Switzerland

Critically Insufficient4°C+
World
Commitments with this rating fall well outside the fair share range and are not at all consistent with holding warming to below 2°C let alone with the Paris Agreement’s stronger 1.5°C limit. If all government targets were in this range, warming would exceed 4°C.
Highly insufficient< 4°C
World
Commitments with this rating fall outside the fair share range and are not at all consistent with holding warming to below 2°C let alone with the Paris Agreement’s stronger 1.5°C limit. If all government targets were in this range, warming would reach between 3°C and 4°C.
Insufficient< 3°C
World
Commitments with this rating are in the least stringent part of their fair share range and not consistent with holding warming below 2°C let alone with the Paris Agreement’s stronger 1.5°C limit. If all government targets were in this range, warming would reach over 2°C and up to 3°C.
2°C Compatible< 2°C
World
Commitments with this rating are consistent with the 2009 Copenhagen 2°C goal and therefore fall within the country’s fair share range, but are not fully consistent with the Paris Agreement. If all government targets were in this range, warming could be held below, but not well below, 2°C and still be too high to be consistent with the Paris Agreement 1.5°C limit.
1.5°C Paris Agreement Compatible< 1.5°C
World
This rating indicates that a government’s efforts are in the most stringent part of its fair share range: it is consistent with the Paris Agreement’s 1.5°C limit.
Role model<< 1.5°C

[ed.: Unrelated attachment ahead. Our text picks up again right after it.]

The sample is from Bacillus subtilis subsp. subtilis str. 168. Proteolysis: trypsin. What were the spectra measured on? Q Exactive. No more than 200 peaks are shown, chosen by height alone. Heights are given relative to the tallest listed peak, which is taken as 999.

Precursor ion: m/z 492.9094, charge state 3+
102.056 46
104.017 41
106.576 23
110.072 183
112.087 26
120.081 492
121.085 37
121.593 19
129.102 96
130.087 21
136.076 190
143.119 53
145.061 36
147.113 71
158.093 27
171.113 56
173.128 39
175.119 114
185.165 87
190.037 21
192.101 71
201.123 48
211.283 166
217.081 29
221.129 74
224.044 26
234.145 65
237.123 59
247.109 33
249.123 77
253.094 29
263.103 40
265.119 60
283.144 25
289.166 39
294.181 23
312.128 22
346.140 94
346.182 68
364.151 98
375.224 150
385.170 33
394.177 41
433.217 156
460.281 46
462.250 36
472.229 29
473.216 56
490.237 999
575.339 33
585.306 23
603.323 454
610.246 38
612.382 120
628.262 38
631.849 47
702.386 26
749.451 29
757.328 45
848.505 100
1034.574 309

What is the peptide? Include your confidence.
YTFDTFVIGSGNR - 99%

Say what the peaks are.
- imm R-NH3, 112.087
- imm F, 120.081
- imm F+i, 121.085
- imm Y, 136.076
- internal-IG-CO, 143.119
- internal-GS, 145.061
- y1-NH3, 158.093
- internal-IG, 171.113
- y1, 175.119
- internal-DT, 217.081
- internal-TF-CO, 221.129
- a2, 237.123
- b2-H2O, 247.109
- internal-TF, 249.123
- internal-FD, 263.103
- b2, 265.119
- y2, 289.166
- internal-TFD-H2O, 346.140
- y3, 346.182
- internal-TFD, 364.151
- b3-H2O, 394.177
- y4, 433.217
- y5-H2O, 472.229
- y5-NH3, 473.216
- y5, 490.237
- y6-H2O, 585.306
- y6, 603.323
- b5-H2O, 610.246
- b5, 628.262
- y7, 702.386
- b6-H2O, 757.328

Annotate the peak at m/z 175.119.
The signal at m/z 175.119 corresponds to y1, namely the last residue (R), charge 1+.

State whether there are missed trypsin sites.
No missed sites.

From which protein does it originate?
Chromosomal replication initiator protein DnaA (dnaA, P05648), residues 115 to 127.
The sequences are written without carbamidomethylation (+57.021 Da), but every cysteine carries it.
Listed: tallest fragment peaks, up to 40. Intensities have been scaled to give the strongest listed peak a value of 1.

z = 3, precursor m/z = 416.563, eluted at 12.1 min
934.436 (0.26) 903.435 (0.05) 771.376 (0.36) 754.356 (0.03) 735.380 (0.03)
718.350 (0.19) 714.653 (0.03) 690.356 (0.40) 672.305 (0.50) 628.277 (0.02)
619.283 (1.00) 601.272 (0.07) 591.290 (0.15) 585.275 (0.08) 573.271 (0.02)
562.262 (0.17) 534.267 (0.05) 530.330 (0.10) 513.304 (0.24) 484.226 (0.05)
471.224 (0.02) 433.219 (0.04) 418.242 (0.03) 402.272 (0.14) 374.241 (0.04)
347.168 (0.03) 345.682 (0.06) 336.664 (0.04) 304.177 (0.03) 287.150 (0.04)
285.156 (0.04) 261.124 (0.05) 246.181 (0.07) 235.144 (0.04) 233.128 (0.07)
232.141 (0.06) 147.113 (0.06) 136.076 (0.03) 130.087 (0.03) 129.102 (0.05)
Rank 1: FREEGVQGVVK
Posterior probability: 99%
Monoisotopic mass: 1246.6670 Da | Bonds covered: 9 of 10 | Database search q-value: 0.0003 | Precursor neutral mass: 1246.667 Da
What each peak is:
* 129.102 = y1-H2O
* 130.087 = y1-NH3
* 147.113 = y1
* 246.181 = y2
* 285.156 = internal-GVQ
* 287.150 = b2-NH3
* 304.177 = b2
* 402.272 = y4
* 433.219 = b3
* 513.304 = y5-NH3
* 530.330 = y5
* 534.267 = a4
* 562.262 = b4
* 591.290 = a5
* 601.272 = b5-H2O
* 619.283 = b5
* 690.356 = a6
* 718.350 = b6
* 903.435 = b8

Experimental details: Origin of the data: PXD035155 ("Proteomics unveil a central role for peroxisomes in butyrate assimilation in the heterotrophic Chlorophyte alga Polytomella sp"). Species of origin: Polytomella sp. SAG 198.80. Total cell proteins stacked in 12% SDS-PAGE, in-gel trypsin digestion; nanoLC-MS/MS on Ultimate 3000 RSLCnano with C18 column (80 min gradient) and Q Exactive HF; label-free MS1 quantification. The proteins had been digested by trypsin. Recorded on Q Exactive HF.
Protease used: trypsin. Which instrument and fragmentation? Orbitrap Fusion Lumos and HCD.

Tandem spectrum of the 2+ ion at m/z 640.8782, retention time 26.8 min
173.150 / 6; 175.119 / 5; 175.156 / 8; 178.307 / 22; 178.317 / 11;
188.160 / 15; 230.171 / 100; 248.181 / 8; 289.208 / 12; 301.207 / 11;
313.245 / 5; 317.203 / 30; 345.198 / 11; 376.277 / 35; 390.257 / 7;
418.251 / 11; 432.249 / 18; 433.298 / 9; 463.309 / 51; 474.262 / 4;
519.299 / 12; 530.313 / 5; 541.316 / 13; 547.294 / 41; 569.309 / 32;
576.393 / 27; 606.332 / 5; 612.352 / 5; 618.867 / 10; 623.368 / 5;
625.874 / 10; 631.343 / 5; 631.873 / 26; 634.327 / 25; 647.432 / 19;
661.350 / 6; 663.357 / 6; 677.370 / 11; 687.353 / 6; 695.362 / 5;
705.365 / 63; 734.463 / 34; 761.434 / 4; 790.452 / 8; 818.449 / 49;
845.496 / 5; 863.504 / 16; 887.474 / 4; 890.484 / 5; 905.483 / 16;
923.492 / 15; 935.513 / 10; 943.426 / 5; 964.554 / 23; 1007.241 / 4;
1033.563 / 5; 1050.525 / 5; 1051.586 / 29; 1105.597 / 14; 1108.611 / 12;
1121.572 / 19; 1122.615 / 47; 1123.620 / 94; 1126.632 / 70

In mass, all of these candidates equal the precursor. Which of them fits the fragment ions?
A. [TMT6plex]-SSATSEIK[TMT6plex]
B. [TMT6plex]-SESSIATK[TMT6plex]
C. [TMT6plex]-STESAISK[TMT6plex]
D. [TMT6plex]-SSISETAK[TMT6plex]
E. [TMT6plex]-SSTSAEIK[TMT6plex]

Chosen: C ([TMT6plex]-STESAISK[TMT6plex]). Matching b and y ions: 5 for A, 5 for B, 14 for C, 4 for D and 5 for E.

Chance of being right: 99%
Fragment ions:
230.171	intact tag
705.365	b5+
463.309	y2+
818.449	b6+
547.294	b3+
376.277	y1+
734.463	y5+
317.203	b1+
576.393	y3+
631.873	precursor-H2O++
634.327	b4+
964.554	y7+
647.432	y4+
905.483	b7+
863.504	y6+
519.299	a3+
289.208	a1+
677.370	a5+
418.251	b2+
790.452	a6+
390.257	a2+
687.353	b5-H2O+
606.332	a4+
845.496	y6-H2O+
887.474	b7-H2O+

World
This rating indicates that a government’s efforts are more ambitious than what is considered a fair contribution: it is more than consistent with the Paris Agreement’s 1.5°C limit.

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Overview

Swiss climate policy needs more action: with its currently implemented policies it falls short of even meeting its domestic 2030 target of a 30% reduction below 1990 levels suggested by the government (‘Bundresrat’ or Federal Council), let alone the overall 50% reduction below 1990 levels by 2030 set out in its NDC.

Planned policies to be debated in the Swiss Parliament this year aim at a continuation and strengthening of existing policies and would achieve a 2030 target of a 35% reduction below 1990 levels.

The transportation sector will especially need increased policy attention to meet the commitment made in the Paris Agreement. While considered a frontrunner for its investment and recognition of the opportunities from modal shift to trains, Switzerland is lacking a comprehensive road transport decarbonisation vision. Switzerland could usefully follow other countries in phasing-out of fossil fuel cars in new car sales within the next 10–20 years and implement policy steps to step up the transition towards a decarbonised economy.

Overall, we rate both Switzerland’s currently implemented climate policies as well its NDC, which stipulates a 50% reduction in emissions below 1990 levels by 2030, “Insufficient,” meaning that Switzerland’s climate plans are not consistent with holding warming to below 2°C, let alone limiting it to 1.5°C as required under the Paris Agreement, and are instead consistent with warming between 2°C and 3°C.

Switzerland communicated an indicative emissions reduction target of 35% for 2025 below 1990 levels. Previously, Switzerland had made an unconditional commitment under the Copenhagen Accord to decrease emissions by 20% below 1990 levels by 2020.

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